Bond Hits Box Office Gold: “Goldfinger” (1964)

James Bond (Sean Connery- aged 34 and very confident in his role) is on a new mission takes him to Kentucky, where Auric Goldfinger (Gert Fröbe) and his henchmen are planning to raid Fort Knox and wreak havoc on the world’s economy. To save the world, Bond will need to get close to Goldfinger. Also, he has to keep his mind off pilot, Pussy Galore (Honor Blackman- already an experienced TV actress), who says she is “immune” to his charm.

Goldfinger: Man has climbed Mount Everest, gone to the bottom of the ocean. He’s fired rockets at the Moon, split the atom, achieved miracles in every field of human endeavor… except crime!

Ian Fleming visited the set while filming was going on, as w/ the previous 2 films; he died less than a month before the movie’s release (August 12, 1964). This was the fastest grossing movie in history; some theaters had to operate for 24 hrs. a day to meet demand! It even won an Oscar for Best Sound Effects. The opening credits show us a woman (Margaret Nolan, who played Dink) in gold paint and we hear the the title song (sung by Shirley Bassey). For the orchestral opening to the title song, composer John Barry (who had total control over the score/song) used trombones, trumpets, French horns, and a tuba. The re-creation of the Fort Knox repository at Pinewood Studios (by production designer Ken Adam and his team) was very accurate, considering that they weren’t been allowed inside the real location (b/c of security reasons). Goldfinger’s 3-D model map (for his “Operation Grand Slam” plan) is located at the real Fort Knox.

Q: Now this one I’m particularly keen about. You see the gear lever here? Now, if you take the top off, you will find a little red button. Whatever you do, don’t touch it.

Bond: Yeah, why not?

Q: Because you’ll release this section of the roof, and engage and then fire the passenger ejector seat. Whish!

Bond: Ejector seat? You’re joking!

Q: I never joke about my work, 007.

Aston Martin was reluctant to part with two of their cars, so the producers had to pay; after the success of the movie, they never had to spend money on a car again. Spielberg liked this Bond film above all the others (esp. the old lady firing the machine gun); he owns an Aston Martin DB5. Long-time fans noted that Q came into his own here; director Guy Hamilton advised Desmond Llewelyn to add humor into the character. So, we see the start of the friendly antagonism between Q and Bond. We see Q’s workshop for the first time w/ men testing out various gadgets. Tilly Masterson’s (Tania Mallet’s) Ford Mustang was the first appearance by a Mustang (released in April of 1964) in a movie.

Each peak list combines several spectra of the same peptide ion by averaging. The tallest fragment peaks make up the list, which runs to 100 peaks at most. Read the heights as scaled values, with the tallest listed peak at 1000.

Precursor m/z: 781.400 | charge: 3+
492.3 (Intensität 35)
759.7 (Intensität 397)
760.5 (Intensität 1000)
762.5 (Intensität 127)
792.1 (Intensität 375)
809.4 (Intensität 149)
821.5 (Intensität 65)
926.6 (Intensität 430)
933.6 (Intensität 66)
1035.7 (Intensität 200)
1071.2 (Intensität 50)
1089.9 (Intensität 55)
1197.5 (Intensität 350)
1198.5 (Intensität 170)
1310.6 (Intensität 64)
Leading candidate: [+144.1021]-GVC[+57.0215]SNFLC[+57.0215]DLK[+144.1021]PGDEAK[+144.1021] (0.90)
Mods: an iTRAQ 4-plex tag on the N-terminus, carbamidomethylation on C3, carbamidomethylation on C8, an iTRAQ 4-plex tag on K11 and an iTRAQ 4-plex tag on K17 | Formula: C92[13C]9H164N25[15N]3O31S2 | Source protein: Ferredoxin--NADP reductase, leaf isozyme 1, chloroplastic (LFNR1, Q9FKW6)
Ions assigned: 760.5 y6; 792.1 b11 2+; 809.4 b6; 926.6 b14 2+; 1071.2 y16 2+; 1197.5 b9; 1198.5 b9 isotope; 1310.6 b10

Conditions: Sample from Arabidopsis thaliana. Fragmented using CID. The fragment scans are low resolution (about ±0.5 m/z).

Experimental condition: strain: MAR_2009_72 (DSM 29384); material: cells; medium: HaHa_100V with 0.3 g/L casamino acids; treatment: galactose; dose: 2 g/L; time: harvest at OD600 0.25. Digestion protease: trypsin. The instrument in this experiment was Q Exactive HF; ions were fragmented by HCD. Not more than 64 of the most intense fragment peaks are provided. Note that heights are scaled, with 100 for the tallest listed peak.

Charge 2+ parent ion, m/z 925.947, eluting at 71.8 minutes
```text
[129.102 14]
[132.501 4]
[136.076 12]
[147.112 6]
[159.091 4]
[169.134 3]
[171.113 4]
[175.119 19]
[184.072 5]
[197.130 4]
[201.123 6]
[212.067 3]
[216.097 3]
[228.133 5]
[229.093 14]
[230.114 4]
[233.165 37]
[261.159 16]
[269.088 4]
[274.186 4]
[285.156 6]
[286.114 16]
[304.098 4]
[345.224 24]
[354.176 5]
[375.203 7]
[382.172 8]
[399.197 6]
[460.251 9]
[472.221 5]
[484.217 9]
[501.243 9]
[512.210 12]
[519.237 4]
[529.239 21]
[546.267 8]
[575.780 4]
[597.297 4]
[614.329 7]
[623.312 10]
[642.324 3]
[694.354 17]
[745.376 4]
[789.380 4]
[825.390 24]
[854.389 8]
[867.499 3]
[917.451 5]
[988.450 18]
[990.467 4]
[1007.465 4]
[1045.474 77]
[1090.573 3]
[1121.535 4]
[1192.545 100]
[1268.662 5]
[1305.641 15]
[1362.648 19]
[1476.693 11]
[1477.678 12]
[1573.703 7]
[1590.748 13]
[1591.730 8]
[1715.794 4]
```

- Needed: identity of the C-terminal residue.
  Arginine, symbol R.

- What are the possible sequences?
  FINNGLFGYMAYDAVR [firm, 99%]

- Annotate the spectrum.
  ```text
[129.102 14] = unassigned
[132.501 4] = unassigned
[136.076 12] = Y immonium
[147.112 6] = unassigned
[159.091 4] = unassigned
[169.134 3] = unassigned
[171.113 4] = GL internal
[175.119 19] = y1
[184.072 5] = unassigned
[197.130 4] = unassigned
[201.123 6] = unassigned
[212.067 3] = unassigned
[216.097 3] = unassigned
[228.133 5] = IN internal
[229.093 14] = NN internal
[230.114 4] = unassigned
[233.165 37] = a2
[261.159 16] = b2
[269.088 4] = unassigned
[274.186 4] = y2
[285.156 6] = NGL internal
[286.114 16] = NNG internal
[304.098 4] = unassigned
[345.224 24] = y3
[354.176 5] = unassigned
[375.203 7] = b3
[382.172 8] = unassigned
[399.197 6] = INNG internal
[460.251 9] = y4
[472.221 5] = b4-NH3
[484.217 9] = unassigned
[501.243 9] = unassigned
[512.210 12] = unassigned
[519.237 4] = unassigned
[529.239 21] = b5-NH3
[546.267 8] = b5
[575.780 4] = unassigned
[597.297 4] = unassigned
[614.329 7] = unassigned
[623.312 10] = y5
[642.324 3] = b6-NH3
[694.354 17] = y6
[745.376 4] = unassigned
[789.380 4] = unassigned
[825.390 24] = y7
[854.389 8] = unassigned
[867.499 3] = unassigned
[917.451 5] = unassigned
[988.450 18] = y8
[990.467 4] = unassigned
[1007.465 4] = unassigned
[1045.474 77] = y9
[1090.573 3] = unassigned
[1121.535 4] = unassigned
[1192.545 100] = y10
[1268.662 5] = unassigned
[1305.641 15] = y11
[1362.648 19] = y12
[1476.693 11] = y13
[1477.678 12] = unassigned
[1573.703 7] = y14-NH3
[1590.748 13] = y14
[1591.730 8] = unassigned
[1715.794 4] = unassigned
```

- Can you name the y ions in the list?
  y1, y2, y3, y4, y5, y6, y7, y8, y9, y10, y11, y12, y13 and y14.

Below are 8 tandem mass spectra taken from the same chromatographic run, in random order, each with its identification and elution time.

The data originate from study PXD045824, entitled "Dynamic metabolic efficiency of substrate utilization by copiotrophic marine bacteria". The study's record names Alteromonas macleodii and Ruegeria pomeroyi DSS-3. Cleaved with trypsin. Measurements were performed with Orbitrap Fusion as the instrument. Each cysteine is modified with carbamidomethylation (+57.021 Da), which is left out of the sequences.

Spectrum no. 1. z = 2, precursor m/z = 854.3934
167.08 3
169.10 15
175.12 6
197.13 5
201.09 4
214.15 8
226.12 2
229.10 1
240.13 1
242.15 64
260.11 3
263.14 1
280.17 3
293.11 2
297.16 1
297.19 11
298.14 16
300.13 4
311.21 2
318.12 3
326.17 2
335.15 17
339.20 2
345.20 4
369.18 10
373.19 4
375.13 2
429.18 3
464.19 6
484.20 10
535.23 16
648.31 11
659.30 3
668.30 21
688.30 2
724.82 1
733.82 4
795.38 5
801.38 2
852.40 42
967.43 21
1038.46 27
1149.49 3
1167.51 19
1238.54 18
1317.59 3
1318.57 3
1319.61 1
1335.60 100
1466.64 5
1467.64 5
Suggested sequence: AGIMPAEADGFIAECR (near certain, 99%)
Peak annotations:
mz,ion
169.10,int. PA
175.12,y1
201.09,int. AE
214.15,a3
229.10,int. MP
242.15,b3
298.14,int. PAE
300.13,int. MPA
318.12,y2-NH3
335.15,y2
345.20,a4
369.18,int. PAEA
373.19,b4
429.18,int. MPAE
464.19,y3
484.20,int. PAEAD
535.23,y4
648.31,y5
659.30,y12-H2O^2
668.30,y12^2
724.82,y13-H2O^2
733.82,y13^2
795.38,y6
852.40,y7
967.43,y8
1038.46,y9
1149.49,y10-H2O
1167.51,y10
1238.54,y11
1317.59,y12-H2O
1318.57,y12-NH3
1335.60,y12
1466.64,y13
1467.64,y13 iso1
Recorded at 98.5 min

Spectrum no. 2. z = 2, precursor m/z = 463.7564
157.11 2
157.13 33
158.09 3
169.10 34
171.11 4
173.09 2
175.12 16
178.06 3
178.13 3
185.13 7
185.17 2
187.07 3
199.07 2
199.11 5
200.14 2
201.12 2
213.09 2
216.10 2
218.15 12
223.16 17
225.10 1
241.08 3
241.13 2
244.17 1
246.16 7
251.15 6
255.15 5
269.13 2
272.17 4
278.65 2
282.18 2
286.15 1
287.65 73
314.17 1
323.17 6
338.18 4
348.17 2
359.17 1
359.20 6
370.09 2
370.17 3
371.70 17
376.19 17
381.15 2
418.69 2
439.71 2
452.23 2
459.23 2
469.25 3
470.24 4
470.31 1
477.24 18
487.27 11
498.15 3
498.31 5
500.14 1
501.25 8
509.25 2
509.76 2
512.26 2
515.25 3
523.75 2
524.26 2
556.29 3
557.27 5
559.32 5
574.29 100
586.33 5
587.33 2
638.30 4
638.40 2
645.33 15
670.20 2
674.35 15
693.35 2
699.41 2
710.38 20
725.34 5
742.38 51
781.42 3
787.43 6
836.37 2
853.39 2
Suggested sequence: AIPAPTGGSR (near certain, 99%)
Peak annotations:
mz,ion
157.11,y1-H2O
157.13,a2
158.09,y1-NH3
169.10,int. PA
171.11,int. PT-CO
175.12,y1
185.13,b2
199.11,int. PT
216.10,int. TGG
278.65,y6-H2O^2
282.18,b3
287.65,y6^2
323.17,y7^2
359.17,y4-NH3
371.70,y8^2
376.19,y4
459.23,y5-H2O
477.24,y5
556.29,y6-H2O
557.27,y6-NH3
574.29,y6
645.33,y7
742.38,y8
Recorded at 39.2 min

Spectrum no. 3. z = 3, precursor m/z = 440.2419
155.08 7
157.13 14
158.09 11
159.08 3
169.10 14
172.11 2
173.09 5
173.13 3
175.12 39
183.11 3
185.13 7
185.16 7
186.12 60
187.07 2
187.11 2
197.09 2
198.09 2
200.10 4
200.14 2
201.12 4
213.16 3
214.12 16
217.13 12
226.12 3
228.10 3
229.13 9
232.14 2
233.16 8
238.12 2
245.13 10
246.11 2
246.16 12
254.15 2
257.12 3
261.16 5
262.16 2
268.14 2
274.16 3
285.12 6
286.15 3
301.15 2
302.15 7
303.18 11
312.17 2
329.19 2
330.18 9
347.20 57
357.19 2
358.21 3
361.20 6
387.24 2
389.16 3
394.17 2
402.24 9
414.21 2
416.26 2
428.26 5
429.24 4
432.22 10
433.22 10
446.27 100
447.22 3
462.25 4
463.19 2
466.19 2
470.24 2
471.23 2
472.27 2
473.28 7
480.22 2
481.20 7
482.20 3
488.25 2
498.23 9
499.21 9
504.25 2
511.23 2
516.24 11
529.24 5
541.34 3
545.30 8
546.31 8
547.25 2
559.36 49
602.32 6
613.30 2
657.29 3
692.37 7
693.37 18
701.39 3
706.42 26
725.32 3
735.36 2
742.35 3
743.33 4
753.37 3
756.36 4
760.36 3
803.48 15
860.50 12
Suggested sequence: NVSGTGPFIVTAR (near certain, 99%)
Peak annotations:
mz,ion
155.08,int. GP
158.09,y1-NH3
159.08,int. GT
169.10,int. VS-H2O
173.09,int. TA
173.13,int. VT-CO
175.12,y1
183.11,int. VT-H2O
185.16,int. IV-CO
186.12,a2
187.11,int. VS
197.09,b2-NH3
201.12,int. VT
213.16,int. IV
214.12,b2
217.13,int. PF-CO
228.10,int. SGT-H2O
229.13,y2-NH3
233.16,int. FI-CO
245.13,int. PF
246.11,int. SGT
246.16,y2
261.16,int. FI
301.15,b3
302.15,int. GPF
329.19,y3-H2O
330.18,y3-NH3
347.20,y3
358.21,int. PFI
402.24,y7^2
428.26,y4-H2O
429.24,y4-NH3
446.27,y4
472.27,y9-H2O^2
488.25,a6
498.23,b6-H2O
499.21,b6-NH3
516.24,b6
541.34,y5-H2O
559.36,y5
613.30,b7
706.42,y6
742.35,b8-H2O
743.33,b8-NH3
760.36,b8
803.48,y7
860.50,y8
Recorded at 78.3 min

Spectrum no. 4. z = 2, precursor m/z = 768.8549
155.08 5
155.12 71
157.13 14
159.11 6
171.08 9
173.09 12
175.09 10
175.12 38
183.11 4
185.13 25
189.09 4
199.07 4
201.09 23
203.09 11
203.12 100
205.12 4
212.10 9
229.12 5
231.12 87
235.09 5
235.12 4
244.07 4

Bond: Do you expect me to talk?

Goldfinger: No, Mr. Bond, I expect you to die!

Goldfinger and his henchman Oddjob (played by a wrestler from Hawaii- Harold Sakata) are considered two of the great movie villains; the actors portraying them are opposite of their characters. Fellow cast members have remarked how charming and friendly Fröbe (who came from Germany) and Sakata were off-camera. Fröbe can be seen singing and dancing in the popular children’s movie Chitty Chitty Bang Bang (1968). It is speculated that Goldfinger was based on a German spy who once tried to rob the Bank of England during WWI; Fleming was a high-ranking officer in Naval Intelligence, so would’ve had access to such info.

Bond: My dear girl, there are some things that just aren’t done, such as drinking Dom Perignon ’53 above the temperature of 38 degrees Fahrenheit. That’s just as bad as listening to the Beatles without earmuffs!

Shirley Eaton (who played Jill Masterson) underwent 2 hrs. of make-up for the gold-painted death scene. “Skin suffocation” by being coated in gold has no basis in fact. A doctor was on set at all times and Eaton’s shots lasted less than 5 mins. in the final movie. Blackman (who also knew judo) was the oldest Bond girl (39 y.o.) until Monica Belucci (51 y.o.) appeared in Spectre (2015); however, Belucci didn’t play Bond’s love interest.

To reflect the main setting, we see horses, the precursor to KFC restaurants, a military base, and (of course) drinks w/ whiskey on a wrap-around porch. I could’ve done w/o the segment on golfing; aside from that, the movie moved along at a good pace. I didn’t watch it 2x (as I’d done with To Russia with Love), but I did re-watch segments I liked. The flying scenes were cool, as were the soldiers (simultaneously) falling like they’d gone to sleep. So far, Blackman is the most interesting Bond girl; she has a strong personality and (surprise) a brain! Some of you may’ve seen the Mike Myers’ parody- Austin Powers in Goldmember (2002).

[1] Thanks to a long film with lots of twists and turns, it felt like a real adventure–very escapist and satisfying.

[2] For me Goldfinger is the slickest of the Bond films in terms of how the stunts are performed and how the story is told. The story mayn’t be the most exciting of all the Bonds, but it is still very gripping. The direction is sly, the cinematography is stylish, the locations are stunning and I can never get enough of the theme song sung by Shirley Bassey.

[3] I believe he was the most dangerous opponent James Bond ever fought with in all of his films. Watch that fight scene that Harold Sakata had with Sean Connery, he’s got Connery almost down for the count. Fighting skills can only carry you so far when your opponent outweighs you and is built like a brick outhouse. In fact it’s only sheer trickery in which Connery overcomes Sakata in a shocking conclusion.

[4] The various scenes of action are slick and exciting, especially the explosive, spectacular last fifteen minutes which sees a brilliant fight scene between Bond and Oddjob, one of the best ever. The sight of Frobe being sucked out of a plane window is also something to remember.

-Excerpts from IMDB reviews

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